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Without firm plans, U.S. risking its leverage in North Korea diplomacy

Mike Pompeo seated during his Senate testimony
Secretary of State Pompeo testifies during a Senate Foreign Relations Committee hearing on July 25, 2018. Photo: Yasin Ozturk/Anadolu Agency/Getty Images

In Secretary of State Mike Pompeo’s congressional testimony on Wednesday, he was asked when we would know if North Korea would choose to follow through on its pledge of complete denuclearization. “I don’t know. I don’t know the answer to that” was his stark response.

Why it matters: After his summit with Kim Jong-un, President Trump said on Twitter that “there is no longer a Nuclear Threat from North Korea.” In breaking from his boss on this critical point, Mike Pompeo made clear that, more than two months after the summit, no concrete steps have been taken to address North Korea’s nuclear threat, making the administration's transparency on the negotiations all the more crucial.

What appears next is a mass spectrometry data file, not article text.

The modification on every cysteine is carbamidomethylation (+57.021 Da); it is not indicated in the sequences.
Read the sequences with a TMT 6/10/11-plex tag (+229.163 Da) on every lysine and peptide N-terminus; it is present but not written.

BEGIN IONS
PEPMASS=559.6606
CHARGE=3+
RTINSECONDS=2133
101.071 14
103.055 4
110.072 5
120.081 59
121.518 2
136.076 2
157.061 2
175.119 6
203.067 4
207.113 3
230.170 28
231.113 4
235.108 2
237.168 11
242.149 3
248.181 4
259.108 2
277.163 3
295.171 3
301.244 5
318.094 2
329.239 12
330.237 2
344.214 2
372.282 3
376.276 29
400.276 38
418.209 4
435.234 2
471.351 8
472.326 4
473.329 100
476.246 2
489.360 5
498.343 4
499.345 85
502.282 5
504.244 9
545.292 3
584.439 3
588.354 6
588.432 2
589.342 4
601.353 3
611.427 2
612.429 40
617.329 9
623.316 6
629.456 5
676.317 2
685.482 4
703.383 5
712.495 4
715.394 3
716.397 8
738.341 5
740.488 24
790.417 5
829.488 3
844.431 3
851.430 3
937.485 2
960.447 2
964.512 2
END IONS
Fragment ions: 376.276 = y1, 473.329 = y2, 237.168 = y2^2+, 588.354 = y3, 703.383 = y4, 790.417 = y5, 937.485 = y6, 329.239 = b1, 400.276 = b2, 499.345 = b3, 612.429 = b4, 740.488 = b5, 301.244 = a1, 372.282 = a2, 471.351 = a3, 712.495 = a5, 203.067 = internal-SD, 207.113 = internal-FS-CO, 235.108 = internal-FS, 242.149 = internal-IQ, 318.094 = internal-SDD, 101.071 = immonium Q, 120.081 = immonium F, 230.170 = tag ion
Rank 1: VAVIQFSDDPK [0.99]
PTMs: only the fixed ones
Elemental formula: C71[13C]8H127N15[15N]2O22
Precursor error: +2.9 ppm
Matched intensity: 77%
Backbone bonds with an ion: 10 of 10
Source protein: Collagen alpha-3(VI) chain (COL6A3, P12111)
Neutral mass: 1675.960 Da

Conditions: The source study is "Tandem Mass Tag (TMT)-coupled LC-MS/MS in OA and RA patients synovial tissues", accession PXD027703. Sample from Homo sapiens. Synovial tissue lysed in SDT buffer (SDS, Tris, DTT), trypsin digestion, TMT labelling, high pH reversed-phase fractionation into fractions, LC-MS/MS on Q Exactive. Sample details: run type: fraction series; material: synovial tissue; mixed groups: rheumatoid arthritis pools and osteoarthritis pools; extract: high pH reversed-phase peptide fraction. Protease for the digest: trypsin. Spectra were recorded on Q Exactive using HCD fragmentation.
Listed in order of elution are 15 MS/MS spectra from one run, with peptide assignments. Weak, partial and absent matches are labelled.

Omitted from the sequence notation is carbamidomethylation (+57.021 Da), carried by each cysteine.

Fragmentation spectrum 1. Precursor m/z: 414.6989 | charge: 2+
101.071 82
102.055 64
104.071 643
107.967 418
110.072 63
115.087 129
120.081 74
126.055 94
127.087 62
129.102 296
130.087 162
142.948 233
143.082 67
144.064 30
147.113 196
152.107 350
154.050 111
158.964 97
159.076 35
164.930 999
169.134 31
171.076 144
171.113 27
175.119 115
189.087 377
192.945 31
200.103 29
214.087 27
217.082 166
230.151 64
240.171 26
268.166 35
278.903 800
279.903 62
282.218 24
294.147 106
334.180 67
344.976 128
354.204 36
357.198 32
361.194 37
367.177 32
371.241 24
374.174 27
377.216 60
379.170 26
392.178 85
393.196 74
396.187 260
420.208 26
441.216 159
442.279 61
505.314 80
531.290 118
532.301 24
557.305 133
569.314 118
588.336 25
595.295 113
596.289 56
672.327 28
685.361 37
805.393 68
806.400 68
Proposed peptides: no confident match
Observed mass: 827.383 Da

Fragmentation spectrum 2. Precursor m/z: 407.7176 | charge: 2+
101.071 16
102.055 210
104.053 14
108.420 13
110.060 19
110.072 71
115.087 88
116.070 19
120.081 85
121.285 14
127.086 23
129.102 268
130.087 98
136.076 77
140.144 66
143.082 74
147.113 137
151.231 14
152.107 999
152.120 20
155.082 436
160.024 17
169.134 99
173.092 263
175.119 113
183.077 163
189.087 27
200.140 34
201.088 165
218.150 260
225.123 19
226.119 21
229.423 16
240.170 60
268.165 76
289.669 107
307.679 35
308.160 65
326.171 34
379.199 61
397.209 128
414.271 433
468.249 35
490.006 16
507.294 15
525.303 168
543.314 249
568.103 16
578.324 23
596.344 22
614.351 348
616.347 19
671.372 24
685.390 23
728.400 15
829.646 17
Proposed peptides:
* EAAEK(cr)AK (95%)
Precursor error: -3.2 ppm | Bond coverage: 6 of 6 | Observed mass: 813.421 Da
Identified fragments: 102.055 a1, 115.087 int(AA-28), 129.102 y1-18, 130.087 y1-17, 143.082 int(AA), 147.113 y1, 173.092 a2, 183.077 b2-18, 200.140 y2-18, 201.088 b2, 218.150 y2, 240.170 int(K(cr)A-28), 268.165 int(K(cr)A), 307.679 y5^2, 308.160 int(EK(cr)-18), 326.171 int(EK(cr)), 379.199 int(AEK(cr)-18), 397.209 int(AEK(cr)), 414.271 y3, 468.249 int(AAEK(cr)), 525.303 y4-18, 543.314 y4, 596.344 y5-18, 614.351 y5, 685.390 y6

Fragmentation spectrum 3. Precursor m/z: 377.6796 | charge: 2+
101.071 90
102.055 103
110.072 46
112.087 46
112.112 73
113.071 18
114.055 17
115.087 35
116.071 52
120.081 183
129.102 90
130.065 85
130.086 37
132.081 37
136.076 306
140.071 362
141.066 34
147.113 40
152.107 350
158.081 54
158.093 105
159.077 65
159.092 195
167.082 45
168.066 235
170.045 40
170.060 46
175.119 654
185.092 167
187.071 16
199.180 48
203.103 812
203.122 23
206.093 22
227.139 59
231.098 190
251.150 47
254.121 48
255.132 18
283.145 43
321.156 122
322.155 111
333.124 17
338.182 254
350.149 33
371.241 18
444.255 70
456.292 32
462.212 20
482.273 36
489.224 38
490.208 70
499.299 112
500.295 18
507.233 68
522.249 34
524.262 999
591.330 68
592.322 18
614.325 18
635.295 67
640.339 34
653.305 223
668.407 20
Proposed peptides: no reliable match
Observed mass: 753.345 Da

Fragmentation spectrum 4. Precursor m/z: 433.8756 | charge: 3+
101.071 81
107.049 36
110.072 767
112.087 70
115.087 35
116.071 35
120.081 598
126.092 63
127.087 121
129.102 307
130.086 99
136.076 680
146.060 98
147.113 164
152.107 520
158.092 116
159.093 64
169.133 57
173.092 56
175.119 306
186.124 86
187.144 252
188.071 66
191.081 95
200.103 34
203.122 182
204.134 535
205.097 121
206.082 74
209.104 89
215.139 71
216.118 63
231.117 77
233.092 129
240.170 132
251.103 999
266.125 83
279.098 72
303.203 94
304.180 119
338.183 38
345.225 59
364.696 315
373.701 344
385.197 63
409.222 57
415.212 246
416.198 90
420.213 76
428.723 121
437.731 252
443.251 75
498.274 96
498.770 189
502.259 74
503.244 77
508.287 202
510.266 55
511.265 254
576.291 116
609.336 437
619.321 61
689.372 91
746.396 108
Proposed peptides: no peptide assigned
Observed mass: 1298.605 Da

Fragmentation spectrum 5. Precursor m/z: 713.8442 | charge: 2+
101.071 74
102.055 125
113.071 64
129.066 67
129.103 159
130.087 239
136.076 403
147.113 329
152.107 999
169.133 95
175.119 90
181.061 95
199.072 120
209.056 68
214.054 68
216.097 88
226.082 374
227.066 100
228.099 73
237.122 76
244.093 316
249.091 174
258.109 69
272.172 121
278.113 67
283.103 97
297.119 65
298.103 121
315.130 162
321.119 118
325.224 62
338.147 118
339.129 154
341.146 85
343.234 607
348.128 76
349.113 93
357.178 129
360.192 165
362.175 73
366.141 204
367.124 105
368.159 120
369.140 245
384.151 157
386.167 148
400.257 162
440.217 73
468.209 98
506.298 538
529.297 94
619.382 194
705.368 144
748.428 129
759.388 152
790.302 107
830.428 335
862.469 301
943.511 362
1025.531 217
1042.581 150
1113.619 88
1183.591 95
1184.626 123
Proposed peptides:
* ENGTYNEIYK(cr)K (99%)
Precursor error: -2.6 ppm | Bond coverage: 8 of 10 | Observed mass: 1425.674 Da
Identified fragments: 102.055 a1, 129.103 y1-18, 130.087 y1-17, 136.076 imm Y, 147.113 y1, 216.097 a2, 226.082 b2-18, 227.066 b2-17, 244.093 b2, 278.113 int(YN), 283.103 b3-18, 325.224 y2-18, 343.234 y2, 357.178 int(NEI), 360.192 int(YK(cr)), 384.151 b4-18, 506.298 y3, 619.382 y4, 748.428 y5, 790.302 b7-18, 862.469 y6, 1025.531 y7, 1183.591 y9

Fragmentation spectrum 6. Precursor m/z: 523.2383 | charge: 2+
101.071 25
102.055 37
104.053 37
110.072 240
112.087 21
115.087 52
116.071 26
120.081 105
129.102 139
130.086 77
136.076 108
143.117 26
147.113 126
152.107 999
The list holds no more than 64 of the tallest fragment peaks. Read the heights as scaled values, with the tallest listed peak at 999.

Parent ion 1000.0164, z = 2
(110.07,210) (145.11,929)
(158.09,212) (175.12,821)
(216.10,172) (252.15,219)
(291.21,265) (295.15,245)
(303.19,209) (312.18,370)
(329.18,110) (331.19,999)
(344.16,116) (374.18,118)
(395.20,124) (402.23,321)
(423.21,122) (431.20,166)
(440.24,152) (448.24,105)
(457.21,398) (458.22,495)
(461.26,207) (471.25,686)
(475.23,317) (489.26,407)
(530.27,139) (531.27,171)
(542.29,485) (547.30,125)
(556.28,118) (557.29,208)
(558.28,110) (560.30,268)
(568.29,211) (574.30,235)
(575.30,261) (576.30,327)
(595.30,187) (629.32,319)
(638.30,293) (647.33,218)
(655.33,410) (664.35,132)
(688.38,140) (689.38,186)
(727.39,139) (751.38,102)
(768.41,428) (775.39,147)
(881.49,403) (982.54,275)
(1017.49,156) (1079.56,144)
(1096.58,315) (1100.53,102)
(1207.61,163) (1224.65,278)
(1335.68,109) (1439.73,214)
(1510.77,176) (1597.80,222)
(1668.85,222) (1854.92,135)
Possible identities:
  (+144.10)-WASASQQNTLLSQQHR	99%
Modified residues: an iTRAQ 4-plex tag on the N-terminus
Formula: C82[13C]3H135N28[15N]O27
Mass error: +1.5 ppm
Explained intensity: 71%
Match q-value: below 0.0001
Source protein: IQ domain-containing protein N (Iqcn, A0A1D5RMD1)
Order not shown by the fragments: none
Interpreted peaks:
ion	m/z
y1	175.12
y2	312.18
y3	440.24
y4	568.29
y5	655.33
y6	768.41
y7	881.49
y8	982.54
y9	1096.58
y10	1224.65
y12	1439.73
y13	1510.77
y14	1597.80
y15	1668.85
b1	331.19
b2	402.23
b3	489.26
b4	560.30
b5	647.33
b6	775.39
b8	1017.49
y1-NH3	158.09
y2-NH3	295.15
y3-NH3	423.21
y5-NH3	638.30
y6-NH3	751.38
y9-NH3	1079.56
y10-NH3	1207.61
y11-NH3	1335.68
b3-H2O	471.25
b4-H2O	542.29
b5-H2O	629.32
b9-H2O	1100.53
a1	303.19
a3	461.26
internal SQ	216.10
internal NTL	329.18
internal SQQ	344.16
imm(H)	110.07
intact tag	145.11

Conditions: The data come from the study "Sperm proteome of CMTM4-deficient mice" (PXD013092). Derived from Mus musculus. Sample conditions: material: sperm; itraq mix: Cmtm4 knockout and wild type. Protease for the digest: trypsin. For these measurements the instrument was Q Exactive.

The details: Pompeo confirmed that North Korea continues to produce fissile material, the key ingredient of its growing nuclear weapon stockpile. When senators asked for additional details on the state of Pyongyang’s nuclear programs, he offered to provide a response only in a classified setting.

Reports since the Singapore summit underscore that there has been no fundamental change in North Korea’s nuclear program, which may include as many as 60 nuclear warheads. If anything, North Korea may be expanding production at secret nuclear sites. Shortly after the hearing, news emerged that the Central Committee of North Korea’s ruling Workers’ Party decreed that North Korea will never relinquish its nuclear arsenal, marking another break with Trump’s assessment.

What’s next: It’s too soon to write off the Singapore process entirely. But North Korea seems to be shrewdly dribbling out small steps on non-nuclear issues — like the return of presumed American remains from the Korean War — while continuing to build its nuclear arsenal. The danger is that Trump’s premature declaration of victory has been read by China and others in the region as a green light to ease up on sanctions and pressure, reducing U.S. leverage and making eventual denuclearization less likely.

The bottom line: What's most needed is an accurate assessment, divorced from politics, of whether Trump’s North Korea diplomacy is making progress toward denuclearization. Pompeo and his team should regularly provide both classified briefings and public updates — at Congress's insistence if necessary.

Jeff Prescott is executive director of National Security Action, a senior fellow at the Penn Biden Center and a former deputy national security advisor to Vice President Biden.